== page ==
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"dinah tokyo" Discussed on Sci-Fi Talk

Sci-Fi Talk

05:11 min | 1 year ago

"dinah tokyo" Discussed on Sci-Fi Talk

"Hi Welcome to season two of bite. This is Tony Tiller. Parenting apocalypse it's it's not the same way that. You know how it works any views usually two to four minutes long, but sometimes they can be a little longer only when you when you live long enough, all kinds of strange things happen. Very right in saying that the Greek heroes the original superheroes. In part because of the hopeful nature of genes vision, but also because of its message of diversity inclusion. I love world, building and someone who did an amazing job of. It was illustrator and writer James Gurney. Did you think back in nineteen? ninety-two two Dinah Tokyo would become what it is today. I had no idea at all. In fact when I was doing the paintings for Diner Topa I was doing pictures that I was intentionally doing to make impossible to make in a live action I knew that in the Star Wars era, it was hard to do the water effects, and to do people writing creatures are always the toughest thing to do so I deliberately plan these big epic scenes of Waterfall City and a parade with dinosaurs, because this will never be made into live action, and just about then of course, the digital revolution was starting to happen and. I realized that maybe it would be possible took a long time, but. I think that hallmark entertainment is really gone all out to make dining topi translate to the screen. As very exciting and actually to kind of go back to your work, and we'll definitely cover the miniseries as well, but I think what impressed me, too is the amount of research that you do on on diagnosing looking at fossil's. Doors at the correct scale. Spokane actually Allah Dean Foster at one time and I know he's travelled a bit, and you do as well to kind of get that look of the city. The city is of Diner Topi as well. Yeah kind of specializes an artist in painting, realistic scenes of things that can't be photographed whether it's a historical scene from National Geographic. Or fantasy of something that we know must exist out there, but no one has ever seen I end to do that means getting a lot of of models and elements and people in Costume, and whatever it takes to essentially do almost like a single frame from from A. Movie and the fun thing about being an artist. Is that working away in your studio? You can do? All those things can be the writer and the director and the lighting person, and and put the whole thing together. Which one is your favorite dinosaur to draw? I really like Stegosaurus, because it's the most outlandish dinosaur, and when you spent a Lotta time coming up with alien design and the thing about nature. There are things in the fossil record weirder than anything. You could imagine stegosauruses one although it's a bear. Dry stegosaurus is tough because all those different plates are in different angles, and you have to just keep racing redrawing it till you get it right, but. Nevertheless I. that's one of my favorite dinosaurs. Was this a boyhood something that you liked as a boy? The dinosaurs right for me. I got into him because of a gentleman named Harry Housing Yeah I did love dinosaurs as a kid, and of course in those days they were seen as cold, blooded reptiles who lived in the swamp and I remember the picture in the time life book had the brackish source with the whole body underwater, because just the head sticking out because they said. Said well can't hold up its own weight. It could never do that and it wasn't. Until I became an adult that the new theories came along presenting dinosaurs as dynamic and warm blooded and intelligent, and just recently in the last few years. The bird dinosaur connection has really solidified so that we realize that dinosaurs had a lot of behaviors and mannerisms, and even looked a lot like birds, instead of like reptiles, that science of dinosaurs is very very much a part of Diana Topi. And Talking to paleontologists about the waves of popular interest very often, they follow these renaissance periods of discoveries which were were still in. And Dining Topa is just one way of playing without idea. What if dinosaurs are bird like dynamic and intelligent? What if we? If they were smart. What if they were wise and kind of benefit us? Somehow speaking of that I'm sure you've seen the famous I think even the Museum of Natural History in New York area here where the t rex is like standing up almost fully erect, and obviously we've found out that hey might not be that way. Part of what I love about dinosaurs is what we don't know about them. We know what the structure of their bones looks like we. We have a few skin impressions, but we don't know how. They sounded really how they moved or what color they were for a while. People were saying that Toronto could run forty miles an hour, and now an article comes out a couple of weeks ago. They'd say now they could just walk about ten miles an hour at the most, and who knows but being an artist. You talked to all the scientists and let them make their case to you and then. What seems to feel right. And what what fits with the latest discoveries, so that aspect of them as creatures of fantasy, as it were I love because we know they were real, but they require our imagination to bring them into being again..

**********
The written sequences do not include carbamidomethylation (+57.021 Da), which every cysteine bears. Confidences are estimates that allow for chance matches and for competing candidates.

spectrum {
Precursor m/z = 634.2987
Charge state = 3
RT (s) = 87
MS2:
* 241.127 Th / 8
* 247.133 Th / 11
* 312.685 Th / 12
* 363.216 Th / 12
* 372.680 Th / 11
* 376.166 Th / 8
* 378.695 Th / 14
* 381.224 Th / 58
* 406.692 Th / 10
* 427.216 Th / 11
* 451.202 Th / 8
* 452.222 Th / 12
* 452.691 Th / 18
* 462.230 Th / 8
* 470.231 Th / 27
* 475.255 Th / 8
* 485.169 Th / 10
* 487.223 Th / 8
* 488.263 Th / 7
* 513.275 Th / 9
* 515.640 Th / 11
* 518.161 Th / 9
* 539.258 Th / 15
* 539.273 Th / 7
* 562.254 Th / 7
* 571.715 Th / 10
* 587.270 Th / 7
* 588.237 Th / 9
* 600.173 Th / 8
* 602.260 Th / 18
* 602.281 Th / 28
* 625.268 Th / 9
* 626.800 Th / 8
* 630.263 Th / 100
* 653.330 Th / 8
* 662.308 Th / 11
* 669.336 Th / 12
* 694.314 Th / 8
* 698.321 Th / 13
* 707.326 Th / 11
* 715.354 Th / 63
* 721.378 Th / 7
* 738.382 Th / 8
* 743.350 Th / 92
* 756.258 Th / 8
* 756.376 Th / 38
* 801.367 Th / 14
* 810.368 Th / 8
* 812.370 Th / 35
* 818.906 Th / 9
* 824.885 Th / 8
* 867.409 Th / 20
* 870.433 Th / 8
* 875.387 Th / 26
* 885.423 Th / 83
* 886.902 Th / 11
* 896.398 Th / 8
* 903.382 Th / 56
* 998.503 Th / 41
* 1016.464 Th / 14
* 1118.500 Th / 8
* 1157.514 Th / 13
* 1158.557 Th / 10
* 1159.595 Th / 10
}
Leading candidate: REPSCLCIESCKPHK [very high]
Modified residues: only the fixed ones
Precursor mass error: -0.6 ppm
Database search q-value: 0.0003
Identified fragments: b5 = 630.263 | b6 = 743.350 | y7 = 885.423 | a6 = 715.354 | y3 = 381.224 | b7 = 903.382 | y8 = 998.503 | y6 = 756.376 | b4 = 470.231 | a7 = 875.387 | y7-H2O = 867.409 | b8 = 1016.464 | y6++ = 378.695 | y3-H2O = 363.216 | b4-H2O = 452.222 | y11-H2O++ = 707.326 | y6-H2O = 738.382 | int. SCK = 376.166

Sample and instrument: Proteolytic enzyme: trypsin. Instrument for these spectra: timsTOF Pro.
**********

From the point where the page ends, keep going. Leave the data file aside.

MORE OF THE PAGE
writer Tony Tiller Diner Topi James Gurney Waterfall City Dinah Tokyo Spokane Diana Topi Toronto Museum of Natural History National Geographic A. Movie Harry Housing Dean Foster New York director